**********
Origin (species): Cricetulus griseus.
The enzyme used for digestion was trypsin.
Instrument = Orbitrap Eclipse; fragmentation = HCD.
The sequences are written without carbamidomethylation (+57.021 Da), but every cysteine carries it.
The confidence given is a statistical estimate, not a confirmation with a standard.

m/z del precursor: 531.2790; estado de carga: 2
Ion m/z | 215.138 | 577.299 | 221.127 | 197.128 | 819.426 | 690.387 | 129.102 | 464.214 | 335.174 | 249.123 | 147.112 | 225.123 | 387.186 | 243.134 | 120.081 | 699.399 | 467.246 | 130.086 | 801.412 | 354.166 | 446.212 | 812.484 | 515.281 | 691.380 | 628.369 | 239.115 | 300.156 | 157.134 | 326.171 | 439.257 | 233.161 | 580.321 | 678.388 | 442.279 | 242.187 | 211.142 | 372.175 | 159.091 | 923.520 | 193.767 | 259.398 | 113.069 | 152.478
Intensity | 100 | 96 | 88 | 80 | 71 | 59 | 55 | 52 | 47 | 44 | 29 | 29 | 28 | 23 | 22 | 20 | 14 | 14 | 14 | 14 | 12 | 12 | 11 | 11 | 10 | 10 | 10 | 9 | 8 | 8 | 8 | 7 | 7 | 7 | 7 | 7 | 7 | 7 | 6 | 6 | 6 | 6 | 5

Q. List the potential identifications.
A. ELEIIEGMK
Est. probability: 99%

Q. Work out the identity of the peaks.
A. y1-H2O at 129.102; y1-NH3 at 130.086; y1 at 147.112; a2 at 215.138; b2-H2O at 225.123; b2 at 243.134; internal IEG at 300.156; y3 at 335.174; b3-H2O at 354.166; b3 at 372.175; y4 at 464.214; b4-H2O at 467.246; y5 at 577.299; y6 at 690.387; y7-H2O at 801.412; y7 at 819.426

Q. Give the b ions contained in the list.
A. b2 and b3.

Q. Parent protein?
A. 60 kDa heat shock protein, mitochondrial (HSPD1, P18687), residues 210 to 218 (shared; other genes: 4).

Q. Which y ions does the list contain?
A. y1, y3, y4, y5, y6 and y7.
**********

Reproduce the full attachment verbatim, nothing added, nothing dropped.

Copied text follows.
Origin (species): Cricetulus griseus.
The enzyme used for digestion was trypsin.
Instrument = Orbitrap Eclipse; fragmentation = HCD.
The sequences are written without carbamidomethylation (+57.021 Da), but every cysteine carries it.
The confidence given is a statistical estimate, not a confirmation with a standard.

m/z del precursor: 531.2790; estado de carga: 2
Ion m/z | 215.138 | 577.299 | 221.127 | 197.128 | 819.426 | 690.387 | 129.102 | 464.214 | 335.174 | 249.123 | 147.112 | 225.123 | 387.186 | 243.134 | 120.081 | 699.399 | 467.246 | 130.086 | 801.412 | 354.166 | 446.212 | 812.484 | 515.281 | 691.380 | 628.369 | 239.115 | 300.156 | 157.134 | 326.171 | 439.257 | 233.161 | 580.321 | 678.388 | 442.279 | 242.187 | 211.142 | 372.175 | 159.091 | 923.520 | 193.767 | 259.398 | 113.069 | 152.478
Intensity | 100 | 96 | 88 | 80 | 71 | 59 | 55 | 52 | 47 | 44 | 29 | 29 | 28 | 23 | 22 | 20 | 14 | 14 | 14 | 14 | 12 | 12 | 11 | 11 | 10 | 10 | 10 | 9 | 8 | 8 | 8 | 7 | 7 | 7 | 7 | 7 | 7 | 7 | 6 | 6 | 6 | 6 | 5

Q. List the potential identifications.
A. ELEIIEGMK
Est. probability: 99%

Q. Work out the identity of the peaks.
A. y1-H2O at 129.102; y1-NH3 at 130.086; y1 at 147.112; a2 at 215.138; b2-H2O at 225.123; b2 at 243.134; internal IEG at 300.156; y3 at 335.174; b3-H2O at 354.166; b3 at 372.175; y4 at 464.214; b4-H2O at 467.246; y5 at 577.299; y6 at 690.387; y7-H2O at 801.412; y7 at 819.426

Q. Give the b ions contained in the list.
A. b2 and b3.

Q. Parent protein?
A. 60 kDa heat shock protein, mitochondrial (HSPD1, P18687), residues 210 to 218 (shared; other genes: 4).

Q. Which y ions does the list contain?
A. y1, y3, y4, y5, y6 and y7.